Mr. Gallie : Is my right hon. Friend aware that yesterday 9,000 Rangers fans travelled to Germany at a cost of £300 per head to witness Rangers' magnificent win over Moscow? Does he agree that on that basis there is light at the end of the recessionary tunnel?

Mr. Newton : I did not know about the 9,000 figure, but I am delighted at the result and my hon. Friend makes a good point.

Mr. Ashdown : Will the Leader of the House respond to the question of which I gave him notice yesterday so that he might have a chance to discuss the answer with the Prime Minister? In view of the deteriorating situation in the area, will he give us a categorical assurance that the Government, working with others, are not prepared to allow the city of Sarajevo to fall to the aggression of the Bosnian Serbs?

Mr. Newton : I am grateful to the right hon. Member for Yeovil for his courtesy. I can tell him that the British Government see no justification whatever for continued Serb aggression in Sarajevo or anywhere else in Bosnia. Clearly, the western powers to which he referred could give the sort of undertaking that he seeks only by introducing a massive injection of foreign military power. The Government have made it clear on a number of occasions that they do not believe that such an intervention would contribute to a solution of the crisis. The right hon. Gentleman will know, however, that after the steering committee meeting of the conference on Yugoslavia here in London there will be a meeting in Geneva next week when the main item on the agenda will be the war in Bosnia.

Miss Emma Nicholson : Will the Lord President lead the House in condemning the religious violence which has now spread worldwide? Will he also agree that the International Moslem Foundation, a moderate organisation, and the Al Khoei and Ul-Bayt based in the United Kingdom, are just as horrified as we are by the violence and are solid and sincere members of the United Kingdom?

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Mr. Newton : I very much endorse the concern and support that my hon. Friend has expressed and also the calm support by numbers of people, including the Indian Prime Minister, throughout the world.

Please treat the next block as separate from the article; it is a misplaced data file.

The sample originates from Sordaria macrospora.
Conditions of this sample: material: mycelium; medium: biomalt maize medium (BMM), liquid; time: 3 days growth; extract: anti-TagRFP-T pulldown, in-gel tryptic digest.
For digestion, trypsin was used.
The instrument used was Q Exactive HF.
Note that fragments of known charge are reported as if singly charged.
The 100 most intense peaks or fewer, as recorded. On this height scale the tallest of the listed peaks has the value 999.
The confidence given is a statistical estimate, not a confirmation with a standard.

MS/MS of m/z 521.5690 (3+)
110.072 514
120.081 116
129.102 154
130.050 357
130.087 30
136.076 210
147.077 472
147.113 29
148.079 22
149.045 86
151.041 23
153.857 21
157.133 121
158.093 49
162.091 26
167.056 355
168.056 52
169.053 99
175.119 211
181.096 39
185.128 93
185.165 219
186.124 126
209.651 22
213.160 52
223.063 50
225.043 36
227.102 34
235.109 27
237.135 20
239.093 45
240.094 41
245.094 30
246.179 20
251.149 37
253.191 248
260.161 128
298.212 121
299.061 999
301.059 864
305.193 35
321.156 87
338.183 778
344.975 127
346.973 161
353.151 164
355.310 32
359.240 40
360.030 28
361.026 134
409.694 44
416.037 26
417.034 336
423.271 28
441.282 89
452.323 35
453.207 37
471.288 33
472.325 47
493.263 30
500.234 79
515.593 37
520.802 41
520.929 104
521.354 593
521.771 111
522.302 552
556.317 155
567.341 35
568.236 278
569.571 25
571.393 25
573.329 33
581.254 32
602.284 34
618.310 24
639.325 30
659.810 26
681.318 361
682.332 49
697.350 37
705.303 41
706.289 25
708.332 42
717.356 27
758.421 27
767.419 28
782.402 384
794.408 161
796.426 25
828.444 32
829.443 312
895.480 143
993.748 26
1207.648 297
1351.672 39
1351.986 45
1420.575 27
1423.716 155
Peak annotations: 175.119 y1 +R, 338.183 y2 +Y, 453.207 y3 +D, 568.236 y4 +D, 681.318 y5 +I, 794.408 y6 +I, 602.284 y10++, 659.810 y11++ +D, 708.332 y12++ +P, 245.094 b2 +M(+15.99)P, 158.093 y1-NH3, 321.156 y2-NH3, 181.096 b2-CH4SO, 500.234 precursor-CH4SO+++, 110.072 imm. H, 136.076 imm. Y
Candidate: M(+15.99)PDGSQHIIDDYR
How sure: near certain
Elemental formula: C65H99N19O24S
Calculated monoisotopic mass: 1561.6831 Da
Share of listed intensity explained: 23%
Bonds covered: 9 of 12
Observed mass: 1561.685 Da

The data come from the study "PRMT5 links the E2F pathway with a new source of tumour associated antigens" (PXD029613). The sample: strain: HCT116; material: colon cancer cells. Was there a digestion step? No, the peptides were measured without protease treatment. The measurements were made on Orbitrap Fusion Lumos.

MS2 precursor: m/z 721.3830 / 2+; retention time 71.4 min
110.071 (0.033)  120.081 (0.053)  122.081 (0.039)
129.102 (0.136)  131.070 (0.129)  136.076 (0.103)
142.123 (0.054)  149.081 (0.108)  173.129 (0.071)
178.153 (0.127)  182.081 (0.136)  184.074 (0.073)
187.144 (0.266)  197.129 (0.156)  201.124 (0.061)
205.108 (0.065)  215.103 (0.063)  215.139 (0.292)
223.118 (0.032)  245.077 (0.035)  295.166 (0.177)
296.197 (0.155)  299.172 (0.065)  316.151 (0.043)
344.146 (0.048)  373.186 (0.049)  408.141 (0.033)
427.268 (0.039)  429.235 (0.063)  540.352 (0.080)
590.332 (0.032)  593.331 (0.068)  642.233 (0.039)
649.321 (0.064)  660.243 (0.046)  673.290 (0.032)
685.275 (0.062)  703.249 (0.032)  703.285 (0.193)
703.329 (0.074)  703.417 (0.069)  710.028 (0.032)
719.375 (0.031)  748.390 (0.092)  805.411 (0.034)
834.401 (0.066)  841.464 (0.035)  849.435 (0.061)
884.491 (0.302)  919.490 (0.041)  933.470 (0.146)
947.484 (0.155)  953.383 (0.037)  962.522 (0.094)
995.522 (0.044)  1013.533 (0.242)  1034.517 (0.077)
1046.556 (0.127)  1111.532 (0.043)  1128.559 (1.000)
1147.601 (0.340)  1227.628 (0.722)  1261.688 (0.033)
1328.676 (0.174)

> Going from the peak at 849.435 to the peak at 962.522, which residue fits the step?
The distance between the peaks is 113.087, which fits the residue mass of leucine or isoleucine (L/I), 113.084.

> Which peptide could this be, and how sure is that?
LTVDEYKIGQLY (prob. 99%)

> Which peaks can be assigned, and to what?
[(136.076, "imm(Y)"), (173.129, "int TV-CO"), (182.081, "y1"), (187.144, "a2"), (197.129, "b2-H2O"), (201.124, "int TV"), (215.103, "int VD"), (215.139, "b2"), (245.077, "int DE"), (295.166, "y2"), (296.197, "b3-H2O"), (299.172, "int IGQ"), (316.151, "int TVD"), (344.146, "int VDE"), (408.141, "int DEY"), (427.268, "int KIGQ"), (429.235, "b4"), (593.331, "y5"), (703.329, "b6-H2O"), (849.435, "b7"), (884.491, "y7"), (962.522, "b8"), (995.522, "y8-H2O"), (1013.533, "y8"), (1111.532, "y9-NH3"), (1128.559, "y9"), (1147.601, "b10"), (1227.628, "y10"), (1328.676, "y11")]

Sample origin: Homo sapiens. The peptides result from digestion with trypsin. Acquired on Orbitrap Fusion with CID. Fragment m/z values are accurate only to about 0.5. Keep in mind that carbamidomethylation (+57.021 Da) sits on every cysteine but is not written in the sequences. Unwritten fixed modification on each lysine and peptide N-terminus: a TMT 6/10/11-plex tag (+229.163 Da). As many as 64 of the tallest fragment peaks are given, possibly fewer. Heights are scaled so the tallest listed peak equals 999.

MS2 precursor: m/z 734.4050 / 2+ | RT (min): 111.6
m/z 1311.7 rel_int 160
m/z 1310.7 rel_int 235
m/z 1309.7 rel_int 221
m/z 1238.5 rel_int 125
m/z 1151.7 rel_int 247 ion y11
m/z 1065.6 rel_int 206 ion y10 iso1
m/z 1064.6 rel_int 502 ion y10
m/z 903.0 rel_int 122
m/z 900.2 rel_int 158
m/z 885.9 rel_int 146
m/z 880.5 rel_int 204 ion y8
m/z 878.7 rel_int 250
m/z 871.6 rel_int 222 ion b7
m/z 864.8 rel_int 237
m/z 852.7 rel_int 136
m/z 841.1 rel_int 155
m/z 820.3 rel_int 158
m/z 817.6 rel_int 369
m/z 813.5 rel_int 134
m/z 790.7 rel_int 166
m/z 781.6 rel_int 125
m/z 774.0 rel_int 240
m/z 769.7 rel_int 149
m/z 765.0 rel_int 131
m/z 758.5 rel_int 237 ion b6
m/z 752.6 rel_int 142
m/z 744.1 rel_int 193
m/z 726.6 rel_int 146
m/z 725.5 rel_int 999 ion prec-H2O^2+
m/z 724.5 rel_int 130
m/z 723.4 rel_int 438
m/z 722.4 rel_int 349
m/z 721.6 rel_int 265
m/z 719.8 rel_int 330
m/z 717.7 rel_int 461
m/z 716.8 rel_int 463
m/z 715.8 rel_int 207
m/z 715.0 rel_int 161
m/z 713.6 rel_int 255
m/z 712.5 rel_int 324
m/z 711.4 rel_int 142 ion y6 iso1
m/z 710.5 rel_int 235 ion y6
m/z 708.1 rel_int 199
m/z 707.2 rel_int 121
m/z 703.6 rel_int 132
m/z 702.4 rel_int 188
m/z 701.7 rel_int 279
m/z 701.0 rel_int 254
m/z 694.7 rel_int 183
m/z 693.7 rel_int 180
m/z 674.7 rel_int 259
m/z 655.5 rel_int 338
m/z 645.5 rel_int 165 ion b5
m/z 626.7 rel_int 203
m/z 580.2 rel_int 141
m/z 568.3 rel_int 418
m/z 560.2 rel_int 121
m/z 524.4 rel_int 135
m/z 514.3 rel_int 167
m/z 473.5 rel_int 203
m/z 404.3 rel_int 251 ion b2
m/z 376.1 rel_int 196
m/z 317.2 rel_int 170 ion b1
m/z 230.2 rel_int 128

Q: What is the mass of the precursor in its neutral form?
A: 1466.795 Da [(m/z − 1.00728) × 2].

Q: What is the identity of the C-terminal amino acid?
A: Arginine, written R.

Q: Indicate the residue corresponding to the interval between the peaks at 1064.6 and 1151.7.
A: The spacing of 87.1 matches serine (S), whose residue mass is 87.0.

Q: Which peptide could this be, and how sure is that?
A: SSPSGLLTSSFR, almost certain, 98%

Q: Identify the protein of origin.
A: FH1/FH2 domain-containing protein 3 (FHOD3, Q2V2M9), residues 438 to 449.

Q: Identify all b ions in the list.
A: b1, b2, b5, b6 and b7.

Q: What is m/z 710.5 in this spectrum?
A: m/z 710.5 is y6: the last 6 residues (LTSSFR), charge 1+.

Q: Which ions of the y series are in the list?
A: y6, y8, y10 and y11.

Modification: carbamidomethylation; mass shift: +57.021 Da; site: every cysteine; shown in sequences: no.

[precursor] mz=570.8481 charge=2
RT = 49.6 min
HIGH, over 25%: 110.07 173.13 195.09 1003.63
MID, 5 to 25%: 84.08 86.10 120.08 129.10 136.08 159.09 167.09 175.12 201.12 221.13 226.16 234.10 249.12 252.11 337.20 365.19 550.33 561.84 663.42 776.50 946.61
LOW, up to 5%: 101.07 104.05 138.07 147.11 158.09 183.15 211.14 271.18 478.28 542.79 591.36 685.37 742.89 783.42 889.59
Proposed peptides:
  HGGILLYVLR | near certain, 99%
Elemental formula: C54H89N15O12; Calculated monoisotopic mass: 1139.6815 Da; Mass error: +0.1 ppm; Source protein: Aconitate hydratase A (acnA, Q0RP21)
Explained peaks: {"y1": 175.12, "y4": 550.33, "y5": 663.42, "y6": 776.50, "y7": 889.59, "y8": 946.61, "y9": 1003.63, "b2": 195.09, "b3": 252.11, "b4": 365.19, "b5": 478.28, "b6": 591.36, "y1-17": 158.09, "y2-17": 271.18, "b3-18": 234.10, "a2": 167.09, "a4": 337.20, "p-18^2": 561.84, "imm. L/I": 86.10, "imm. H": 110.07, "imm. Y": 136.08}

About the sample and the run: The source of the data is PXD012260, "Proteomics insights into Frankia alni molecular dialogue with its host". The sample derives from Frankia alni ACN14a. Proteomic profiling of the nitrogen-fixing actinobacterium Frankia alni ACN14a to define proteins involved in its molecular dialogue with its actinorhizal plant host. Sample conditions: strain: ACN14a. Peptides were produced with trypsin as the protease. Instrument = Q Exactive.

Q2. Mr. Tony Banks : To ask the Prime Minister if he will list his official engagements for Thursday 10 December.

Mr. Newton : I have been asked to reply.

I refer the hon. Member to the reply that I gave a moment ago.

Mr. Banks : I say this with no disrespect to the Leader of the House, but this is like getting 24 points on the football pools and finding that the first dividend is only 50 pence. Does the right hon. Gentleman have any regrets about the fact that the Conservative party sent two experts from its dirty tricks department to help President Bush, that the Foreign Secretary sent a telegram to James Baker saying "happy shooting just before the election, and that some idiot authorised a search of Bill Clinton's files? Is it any wonder that in Arkansas the Prime Minister is regarded not so much as an FOB as an SOB?

Mr. Newton : If the hon. Member for Newham, North-West were to win as much as 50 pence on the pools, he would be doing better than I did in the days when I did them. On his question, he may like to know that there have been some very friendly exchanges between President-elect Clinton and the British ambassador only yesterday evening, and that President-elect Clinton has made it clear that he looks forward very much to meeting my right hon. Friend the Prime Minister after the inauguration.

Mr. Luff : Will my right hon. Friend confirm that, among the many issues facing the Edinburgh summit, the Government attach the highest possible priority to the future financing of the Community, and especially to securing Britain's abatement?

Mr. Newton : I assure my hon. Friend that that is precisely the case. Future financing, enlargement and finding a solution to the Danish problem are important key items on that difficult agenda. My right hon. Friend the Prime Minister will certainly make it clear that Britain has no intention of compromising on the abatement.

Q3. Mr. Kilfoyle : To ask the Prime Minister if he will list his official engagements for Thursday 10 December.

Mr. Newton : I have been asked to reply.

I refer the hon. Member to the answer that I gave some moments ago.

Mr. Kilfoyle : As we approach Christmas, may I draw the Lord President's attention to the publication today of "Sick to Death of Homelessness" by the housing charity, Crisis, and to the "This Week" television programme this evening entitled "Dying for a Home"? One of the conclusions drawn is that of the 617 deaths of homeless people up to 31 August this year, 65 per cent. were preventable, given proper housing and good medical care. Is that not a terrible indictment of the callous disregard with which the Government treat those least able to help themselves?

Mr. Newton : The hon. Gentleman might have been more persuasive if he had mentioned that, as a result of measures introduced by the Government during the past